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Diabetes Metab. 2005 Feb;31(1):55-62.

Low-grade systemic inflammation, hypoadiponectinemia and a high concentration of leptin are present in very young obese children, and correlate with metabolic syndrome.

Author information

  • 1Basic Health Zone of Pozoblanco Córdoba, Spain. laboratorio.asnc.sspa@juntadeandalucia.es

Abstract

OBJECTIVE:

To determine the concentration levels of C-reactive protein (CRP), leptin and adiponectin in obese pre-pubertal children, and their possible relation with metabolic syndrome, fibrinogen and plasminogen activator inhibitor-1.

METHODS:

A study was carried out in 51 obese children (aged 6 to 9 years) and the same number of non-obese children (control group), matched by age and sex. (Cross-sectional study of obese children). Body mass index (BMI), waist/hip ratio (WHR) and blood pressure were determined for each child. Serum CRP, leptin, adiponectin, glucose, insulin, lipid profile, plasminogen activator inhibitor-1 (PAI-1) and fibrinogen were all measured.

RESULTS:

The levels of CRP serum (1.67+/-0.222 vs 0.92+/-0.16 mg/l) and leptin (15.56+/-1.27 vs 4.68+/-0.62 ng/ml) were significantly higher in obese children. The adiponectin level was significantly higher in non-obese children (11.58+/-0.63 vs 9.64+/-0.49 microg/dl). In the obese group, log. CRP showed a positive correlation with BMI, insulin, homeostasis model assessment (HOMA), triglycerides, alanine aminotransferase (ALT), uric acid, PAI-1, fibrinogen and interleukin 6 (IL-6), and correlated negatively with apolipoprotein A-I and high-density lipoprotein cholesterol (HDL-C). The leptin was positively correlated with BMI, insulin, HOMA, triglycerides and PAI-1 and negatively with Apo A-I and HDL-C. Adiponectin correlated negatively with BMI, insulin, HOMA, and triglycerides.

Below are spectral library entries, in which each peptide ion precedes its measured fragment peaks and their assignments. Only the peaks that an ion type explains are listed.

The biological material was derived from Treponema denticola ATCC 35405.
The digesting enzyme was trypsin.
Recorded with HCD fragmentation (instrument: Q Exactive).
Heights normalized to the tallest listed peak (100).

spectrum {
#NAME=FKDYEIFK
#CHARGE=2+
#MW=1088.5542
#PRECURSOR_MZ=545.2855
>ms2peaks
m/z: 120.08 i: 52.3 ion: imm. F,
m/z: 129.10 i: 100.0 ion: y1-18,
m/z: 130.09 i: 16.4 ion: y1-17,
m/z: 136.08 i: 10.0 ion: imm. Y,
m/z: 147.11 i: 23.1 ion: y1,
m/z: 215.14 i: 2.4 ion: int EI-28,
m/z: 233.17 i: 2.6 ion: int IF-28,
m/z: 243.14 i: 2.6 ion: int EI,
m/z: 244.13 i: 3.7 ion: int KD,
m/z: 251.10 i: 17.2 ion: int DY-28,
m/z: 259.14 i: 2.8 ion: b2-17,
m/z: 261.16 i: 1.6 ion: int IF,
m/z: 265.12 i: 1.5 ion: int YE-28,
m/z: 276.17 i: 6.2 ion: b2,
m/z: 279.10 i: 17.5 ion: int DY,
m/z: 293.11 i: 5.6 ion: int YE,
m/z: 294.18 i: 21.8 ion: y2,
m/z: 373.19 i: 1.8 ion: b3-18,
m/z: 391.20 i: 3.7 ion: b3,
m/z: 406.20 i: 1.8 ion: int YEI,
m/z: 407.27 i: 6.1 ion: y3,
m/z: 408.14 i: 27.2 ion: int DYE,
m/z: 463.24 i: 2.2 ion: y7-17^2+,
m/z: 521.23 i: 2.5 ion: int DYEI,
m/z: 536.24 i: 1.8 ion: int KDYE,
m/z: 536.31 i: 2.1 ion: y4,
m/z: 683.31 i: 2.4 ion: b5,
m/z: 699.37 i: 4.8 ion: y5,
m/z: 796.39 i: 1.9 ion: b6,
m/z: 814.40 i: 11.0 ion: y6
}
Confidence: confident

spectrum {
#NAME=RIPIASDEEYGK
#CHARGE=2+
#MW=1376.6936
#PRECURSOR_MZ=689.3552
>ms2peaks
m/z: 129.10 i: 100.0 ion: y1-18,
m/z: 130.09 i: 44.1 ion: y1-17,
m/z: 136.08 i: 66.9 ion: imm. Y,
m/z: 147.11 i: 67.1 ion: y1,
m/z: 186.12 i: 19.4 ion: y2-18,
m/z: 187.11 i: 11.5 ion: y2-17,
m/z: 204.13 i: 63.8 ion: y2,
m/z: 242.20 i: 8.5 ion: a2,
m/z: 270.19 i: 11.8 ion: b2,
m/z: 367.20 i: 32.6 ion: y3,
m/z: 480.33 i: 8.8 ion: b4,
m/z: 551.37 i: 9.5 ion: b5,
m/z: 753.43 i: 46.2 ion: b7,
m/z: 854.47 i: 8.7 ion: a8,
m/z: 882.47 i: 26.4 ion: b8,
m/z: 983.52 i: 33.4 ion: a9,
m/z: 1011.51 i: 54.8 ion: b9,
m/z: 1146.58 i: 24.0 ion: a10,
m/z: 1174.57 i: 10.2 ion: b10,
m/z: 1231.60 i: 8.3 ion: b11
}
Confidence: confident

CONCLUSIONS:

Low-grade systemic inflammation, elevated leptin concentration and low adiponectin level are described in very young obese children, correlating with a range of variables of metabolic syndrome. Inflammation and adipocytokines can play an important role in the etiopathogeny of metabolic syndrome.

PMID:
15803114
[PubMed - indexed for MEDLINE]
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